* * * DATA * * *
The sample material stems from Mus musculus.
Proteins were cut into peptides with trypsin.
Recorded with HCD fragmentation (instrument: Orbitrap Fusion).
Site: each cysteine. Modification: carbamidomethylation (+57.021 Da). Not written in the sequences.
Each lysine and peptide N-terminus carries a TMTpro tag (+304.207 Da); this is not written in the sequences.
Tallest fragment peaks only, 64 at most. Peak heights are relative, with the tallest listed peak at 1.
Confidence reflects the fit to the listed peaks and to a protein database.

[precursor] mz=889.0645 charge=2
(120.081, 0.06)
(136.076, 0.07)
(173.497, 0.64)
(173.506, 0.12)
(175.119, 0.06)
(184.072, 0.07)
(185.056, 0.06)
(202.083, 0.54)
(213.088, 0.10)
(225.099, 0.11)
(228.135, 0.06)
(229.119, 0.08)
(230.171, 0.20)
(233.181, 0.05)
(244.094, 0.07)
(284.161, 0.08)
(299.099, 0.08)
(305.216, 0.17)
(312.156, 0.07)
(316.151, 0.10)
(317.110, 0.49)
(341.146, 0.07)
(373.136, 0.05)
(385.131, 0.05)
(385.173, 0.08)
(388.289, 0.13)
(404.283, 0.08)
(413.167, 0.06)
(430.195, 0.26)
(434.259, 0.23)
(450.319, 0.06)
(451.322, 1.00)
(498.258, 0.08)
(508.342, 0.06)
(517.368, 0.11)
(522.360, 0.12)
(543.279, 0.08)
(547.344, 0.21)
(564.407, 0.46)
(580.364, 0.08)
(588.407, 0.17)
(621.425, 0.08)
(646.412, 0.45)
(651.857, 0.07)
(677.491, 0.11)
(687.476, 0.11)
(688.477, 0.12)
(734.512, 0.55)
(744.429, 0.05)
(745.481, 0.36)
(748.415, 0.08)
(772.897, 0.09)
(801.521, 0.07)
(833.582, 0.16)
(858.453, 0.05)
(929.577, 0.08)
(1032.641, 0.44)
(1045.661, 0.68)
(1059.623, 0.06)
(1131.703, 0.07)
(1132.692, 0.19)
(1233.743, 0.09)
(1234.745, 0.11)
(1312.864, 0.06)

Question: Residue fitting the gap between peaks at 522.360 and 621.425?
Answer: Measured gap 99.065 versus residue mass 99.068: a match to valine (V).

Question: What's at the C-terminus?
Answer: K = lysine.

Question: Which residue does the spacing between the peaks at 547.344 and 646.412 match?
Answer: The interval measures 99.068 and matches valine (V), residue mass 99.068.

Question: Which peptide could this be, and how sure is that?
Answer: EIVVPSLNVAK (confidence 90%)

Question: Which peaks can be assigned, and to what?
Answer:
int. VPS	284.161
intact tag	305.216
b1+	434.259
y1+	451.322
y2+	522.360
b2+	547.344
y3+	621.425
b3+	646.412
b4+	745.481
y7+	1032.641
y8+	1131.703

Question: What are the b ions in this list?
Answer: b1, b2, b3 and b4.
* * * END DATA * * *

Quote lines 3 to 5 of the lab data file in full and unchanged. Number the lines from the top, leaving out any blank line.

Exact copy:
Recorded with HCD fragmentation (instrument: Orbitrap Fusion).
Site: each cysteine. Modification: carbamidomethylation (+57.021 Da). Not written in the sequences.
Each lysine and peptide N-terminus carries a TMTpro tag (+304.207 Da); this is not written in the sequences.